The following morning, in a true example of déja-vu, I greeted the same removal men at the glass doors in the corridor, this time happy to let them remove the boxes.

By evening our new home felt akin to a depleted second-hand salesroom. The kitchen was bare but for the large white sink in one corner, and a table and old gas cooker in another. The maid’s room off the kitchen contained numerous boxes of Paul’s books, without even a stool to sit on. The children’s room had a cot and a small bed, several plastic bags of clothes and boxes of toys. Our room had the new bed and tea chests of bedding and more clothes.

The sitting room boasted a television and video – on the floor – a sofa, a rocking chair and two, as yet, unassembled armchairs. The cushions belonging to the chairs, still in their plastic covering, lay on the parquet, and the children happily sat there watching a film.

We found we could not light the gas heater in our bedroom and closed the doors so as not to make the remainder of the flat even colder. The box of Christmas decorations stood in readiness at the foot of the bed, while the enormous tree itself leant on the frosted railings of the balcony.

For John and Hannah Christmas was magic: with a ten-foot tree and with snow outside nothing else assumed any importance whatsoever. Somehow, we managed to locate clothes from the depths of tea chests – we still had no wardrobes – and somehow we cooked Christmas dinner in a kitchen without a single cupboard or drawer.

Between Christmas and New Year, I made several more trips to collect odds and ends from the old flat. On one such return journey, sitting at red traffic lights, I heard a loud metallic grating. Realising there must have been an accident I turned around, only to see a lorry wedged in the side of my car. I had felt no impact, or maybe I had been daydreaming.

Getting out of the car I saw that the wing above the rear wheel was badly damaged, and I wondered if I would be able to drive home. The lorry driver swung himself down from his cab saying, ‘Sorry, love, didn’t see you there.’

What was done was done. There was no need for recriminations, since there existed only one insurance company which paid automatically for all accident damage – car insurance ‘fees’ were included in the price of the petrol. One simply had to go to the nearest insurance office and show the damage, whereupon you were offered the choice of having your garage bill met by them, or alternatively accepting a lump sum cash payment.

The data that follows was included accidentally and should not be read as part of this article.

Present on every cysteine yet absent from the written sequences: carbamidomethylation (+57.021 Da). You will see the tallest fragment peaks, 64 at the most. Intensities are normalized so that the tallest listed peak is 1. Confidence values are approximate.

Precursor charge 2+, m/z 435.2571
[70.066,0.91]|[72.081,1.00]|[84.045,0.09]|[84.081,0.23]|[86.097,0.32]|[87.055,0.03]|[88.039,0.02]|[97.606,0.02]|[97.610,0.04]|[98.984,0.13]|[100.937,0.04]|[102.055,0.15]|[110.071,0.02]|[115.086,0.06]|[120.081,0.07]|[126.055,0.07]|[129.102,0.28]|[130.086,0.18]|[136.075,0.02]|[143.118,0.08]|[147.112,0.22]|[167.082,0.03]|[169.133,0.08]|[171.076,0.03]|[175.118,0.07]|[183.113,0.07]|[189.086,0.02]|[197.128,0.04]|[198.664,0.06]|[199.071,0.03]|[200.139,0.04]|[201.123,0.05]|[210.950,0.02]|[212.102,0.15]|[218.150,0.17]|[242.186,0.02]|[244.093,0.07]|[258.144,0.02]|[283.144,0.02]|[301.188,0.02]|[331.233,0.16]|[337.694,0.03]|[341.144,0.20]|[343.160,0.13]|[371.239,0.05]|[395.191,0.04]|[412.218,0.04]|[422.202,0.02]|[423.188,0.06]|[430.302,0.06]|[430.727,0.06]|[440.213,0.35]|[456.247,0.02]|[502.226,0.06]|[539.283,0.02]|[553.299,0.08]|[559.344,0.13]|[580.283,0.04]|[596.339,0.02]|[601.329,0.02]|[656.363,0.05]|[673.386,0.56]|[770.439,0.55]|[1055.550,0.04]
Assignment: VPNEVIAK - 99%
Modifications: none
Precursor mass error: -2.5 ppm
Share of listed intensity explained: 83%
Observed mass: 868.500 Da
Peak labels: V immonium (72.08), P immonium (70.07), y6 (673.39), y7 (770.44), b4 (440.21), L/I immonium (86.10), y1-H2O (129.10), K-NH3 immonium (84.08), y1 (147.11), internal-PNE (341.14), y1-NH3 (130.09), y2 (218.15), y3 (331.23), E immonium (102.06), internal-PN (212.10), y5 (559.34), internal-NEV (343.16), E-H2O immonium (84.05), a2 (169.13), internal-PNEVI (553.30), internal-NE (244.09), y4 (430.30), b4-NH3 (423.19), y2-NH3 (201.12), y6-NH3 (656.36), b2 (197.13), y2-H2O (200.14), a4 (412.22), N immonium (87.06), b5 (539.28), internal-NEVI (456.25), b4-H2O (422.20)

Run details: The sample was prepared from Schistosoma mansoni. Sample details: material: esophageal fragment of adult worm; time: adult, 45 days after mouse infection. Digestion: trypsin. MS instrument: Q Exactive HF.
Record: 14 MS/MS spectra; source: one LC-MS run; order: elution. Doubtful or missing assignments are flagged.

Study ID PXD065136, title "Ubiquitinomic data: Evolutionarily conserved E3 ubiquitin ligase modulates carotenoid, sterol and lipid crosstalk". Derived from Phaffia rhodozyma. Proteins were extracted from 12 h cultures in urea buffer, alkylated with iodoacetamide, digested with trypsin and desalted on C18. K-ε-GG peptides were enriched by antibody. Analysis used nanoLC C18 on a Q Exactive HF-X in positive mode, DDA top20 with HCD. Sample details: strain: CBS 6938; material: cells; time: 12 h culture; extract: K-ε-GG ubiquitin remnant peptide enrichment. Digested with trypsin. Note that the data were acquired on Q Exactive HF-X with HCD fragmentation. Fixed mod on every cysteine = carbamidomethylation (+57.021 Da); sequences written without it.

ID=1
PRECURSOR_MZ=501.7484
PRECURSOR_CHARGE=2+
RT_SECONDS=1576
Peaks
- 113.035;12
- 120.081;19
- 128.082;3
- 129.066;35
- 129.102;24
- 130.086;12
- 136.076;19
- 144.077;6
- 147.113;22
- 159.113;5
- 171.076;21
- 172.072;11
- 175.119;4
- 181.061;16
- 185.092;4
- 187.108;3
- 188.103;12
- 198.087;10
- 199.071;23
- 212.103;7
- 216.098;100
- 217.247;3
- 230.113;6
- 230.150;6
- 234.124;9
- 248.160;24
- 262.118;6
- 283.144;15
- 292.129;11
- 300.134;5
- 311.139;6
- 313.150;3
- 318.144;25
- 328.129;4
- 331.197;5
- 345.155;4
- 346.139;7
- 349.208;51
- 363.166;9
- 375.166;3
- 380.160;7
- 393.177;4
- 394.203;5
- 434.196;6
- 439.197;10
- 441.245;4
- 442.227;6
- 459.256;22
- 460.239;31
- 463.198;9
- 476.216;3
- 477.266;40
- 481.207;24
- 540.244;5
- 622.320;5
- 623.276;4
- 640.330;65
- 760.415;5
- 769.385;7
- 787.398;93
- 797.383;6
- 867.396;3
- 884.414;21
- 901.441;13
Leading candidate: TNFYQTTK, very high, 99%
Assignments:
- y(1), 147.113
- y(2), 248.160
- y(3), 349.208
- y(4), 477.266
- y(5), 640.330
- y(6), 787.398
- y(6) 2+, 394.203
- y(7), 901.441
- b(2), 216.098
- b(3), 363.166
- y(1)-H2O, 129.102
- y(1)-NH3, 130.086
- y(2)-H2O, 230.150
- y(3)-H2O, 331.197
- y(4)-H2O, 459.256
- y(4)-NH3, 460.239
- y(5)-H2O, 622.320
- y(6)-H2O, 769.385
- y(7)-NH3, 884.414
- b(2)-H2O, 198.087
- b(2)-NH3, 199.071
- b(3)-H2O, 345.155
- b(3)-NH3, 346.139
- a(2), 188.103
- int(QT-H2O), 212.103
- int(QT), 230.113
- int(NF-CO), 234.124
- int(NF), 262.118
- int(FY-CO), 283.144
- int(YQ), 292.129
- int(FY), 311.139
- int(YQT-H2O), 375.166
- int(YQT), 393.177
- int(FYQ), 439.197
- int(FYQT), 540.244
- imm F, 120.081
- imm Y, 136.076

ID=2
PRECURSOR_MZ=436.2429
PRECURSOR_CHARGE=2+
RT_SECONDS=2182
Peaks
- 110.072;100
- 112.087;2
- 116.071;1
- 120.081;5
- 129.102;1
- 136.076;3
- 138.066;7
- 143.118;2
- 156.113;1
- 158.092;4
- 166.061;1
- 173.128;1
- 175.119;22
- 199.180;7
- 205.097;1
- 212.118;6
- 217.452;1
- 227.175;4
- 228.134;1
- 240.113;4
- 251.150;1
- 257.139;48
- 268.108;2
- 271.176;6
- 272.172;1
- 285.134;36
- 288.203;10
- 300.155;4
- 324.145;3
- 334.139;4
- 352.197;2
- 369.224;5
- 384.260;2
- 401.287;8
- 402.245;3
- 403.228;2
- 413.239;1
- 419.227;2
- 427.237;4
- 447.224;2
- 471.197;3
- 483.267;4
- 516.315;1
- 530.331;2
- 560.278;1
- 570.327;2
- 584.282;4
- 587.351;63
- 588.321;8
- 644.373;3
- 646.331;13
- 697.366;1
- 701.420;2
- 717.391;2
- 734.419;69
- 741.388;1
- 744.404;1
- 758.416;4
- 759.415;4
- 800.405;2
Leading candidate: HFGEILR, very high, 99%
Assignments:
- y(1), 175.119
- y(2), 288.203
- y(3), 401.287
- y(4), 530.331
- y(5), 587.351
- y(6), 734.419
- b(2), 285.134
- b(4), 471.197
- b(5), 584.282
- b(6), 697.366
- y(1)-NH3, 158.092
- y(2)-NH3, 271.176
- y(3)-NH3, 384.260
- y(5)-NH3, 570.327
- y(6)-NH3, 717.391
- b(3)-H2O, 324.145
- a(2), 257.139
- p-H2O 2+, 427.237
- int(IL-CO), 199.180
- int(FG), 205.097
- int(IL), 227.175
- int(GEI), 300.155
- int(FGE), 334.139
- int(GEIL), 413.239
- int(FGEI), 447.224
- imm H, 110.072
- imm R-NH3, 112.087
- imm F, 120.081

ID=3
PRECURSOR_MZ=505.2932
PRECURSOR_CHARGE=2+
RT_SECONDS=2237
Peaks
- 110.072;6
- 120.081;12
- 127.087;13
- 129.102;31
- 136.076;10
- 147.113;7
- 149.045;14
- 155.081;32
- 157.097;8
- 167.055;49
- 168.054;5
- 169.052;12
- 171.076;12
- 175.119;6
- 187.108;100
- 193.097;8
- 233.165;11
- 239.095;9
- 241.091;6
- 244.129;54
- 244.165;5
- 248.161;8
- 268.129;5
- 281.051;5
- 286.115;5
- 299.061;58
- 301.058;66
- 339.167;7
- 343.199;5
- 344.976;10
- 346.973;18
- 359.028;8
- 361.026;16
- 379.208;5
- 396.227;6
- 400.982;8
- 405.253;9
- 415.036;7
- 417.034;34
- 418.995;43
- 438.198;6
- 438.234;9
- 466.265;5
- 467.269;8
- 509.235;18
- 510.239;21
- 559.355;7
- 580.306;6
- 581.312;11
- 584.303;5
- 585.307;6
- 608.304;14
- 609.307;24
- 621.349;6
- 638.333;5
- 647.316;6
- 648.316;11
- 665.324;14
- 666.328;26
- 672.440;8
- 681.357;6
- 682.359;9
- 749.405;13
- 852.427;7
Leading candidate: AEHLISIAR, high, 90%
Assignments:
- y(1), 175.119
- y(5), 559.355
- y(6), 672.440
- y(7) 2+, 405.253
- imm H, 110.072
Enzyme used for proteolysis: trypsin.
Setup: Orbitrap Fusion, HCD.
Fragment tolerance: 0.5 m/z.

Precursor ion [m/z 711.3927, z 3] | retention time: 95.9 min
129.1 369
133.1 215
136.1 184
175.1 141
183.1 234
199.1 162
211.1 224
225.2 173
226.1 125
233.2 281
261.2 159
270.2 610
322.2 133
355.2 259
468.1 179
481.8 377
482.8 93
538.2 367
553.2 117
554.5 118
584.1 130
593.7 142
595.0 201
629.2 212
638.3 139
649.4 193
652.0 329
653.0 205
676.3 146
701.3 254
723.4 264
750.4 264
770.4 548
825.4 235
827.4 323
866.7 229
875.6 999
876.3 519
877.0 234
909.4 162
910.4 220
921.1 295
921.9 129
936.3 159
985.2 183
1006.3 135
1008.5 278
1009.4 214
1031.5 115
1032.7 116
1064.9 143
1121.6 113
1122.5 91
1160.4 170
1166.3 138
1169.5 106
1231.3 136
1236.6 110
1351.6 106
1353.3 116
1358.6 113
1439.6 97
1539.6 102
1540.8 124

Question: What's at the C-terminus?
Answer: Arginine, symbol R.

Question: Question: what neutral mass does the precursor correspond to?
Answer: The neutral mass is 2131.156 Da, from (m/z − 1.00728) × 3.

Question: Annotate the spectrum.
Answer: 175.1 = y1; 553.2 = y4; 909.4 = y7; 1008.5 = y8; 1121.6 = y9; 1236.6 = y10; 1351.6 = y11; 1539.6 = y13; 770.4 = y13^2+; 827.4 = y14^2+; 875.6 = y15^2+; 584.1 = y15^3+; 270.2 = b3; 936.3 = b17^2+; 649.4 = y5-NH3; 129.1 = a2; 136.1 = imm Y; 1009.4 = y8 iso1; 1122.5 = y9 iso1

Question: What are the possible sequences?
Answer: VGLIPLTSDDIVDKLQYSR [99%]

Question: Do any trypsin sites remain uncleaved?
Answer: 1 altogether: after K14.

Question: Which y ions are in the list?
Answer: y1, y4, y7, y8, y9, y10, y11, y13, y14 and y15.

Friends advised the latter since the insurance company’s estimate of repair costs usually exceeded the actual fee, especially if one could find friend or acquaintance to undertake the work. There was also the added advantage that the cash could be used for some other purpose if the car repair was not urgent. Wardrobes and kitchen cupboards seemed higher on our list of priorities, so we left the car to its fate in the garage.

One evening in mid-January I walked back from Éva’s through the dimly-lit underpass near our house. I saw piles of old clothes and ragged blankets in a dirty booth I imagined was destined to become a telephone box. A few days later more such ‘bedding’ appeared in an adjacent booth.

It was no secret that the dual phenomena of homelessness and unemployment had arrived in Hungary. Inefficient factories had been closed down with devastating effect in those areas where they had been the sole providers of work and a livelihood. In Budapest particularly, there had existed a network of hostels in which workers, predominantly men, from the rural areas, could stay from Mondays till Fridays, enabling them to undertake employment in the capital.

Many of these workers did not have a home outside the hostel at all: they were divorced, or had come to Budapest in search of work and could not afford to buy a flat. In order even to be put on the list for council accommodation you had to prove you had been working in the city for five years. Even then, without any special circumstances – two or three children were useful – it could be a good fifteen years before you were offered a one-room apartment in a ‘panel’ block.


Inside a workers’ hostel 
Courtesy Fortepan/ FŐFOTÓ

As I let myself through our front door Paul called to me urgently.

‘Quick! Come and see!’ 

On the television were the film director and producer I had worked with in the summer, discussing their new film. Instantly I rang a friend who worked at the television, but she informed me that the interview had been recorded earlier and that they had already left the country. It seemed they should have been in Budapest in October – as they had told me while we were working together – but due to the taxi blockade the visit was cancelled. And now, as our previous flat was currently unoccupied, they would not have been able to ring me.

Click here for earlier extracts

Main photo: Moving…Courtesy Fortepan/Péter Horváth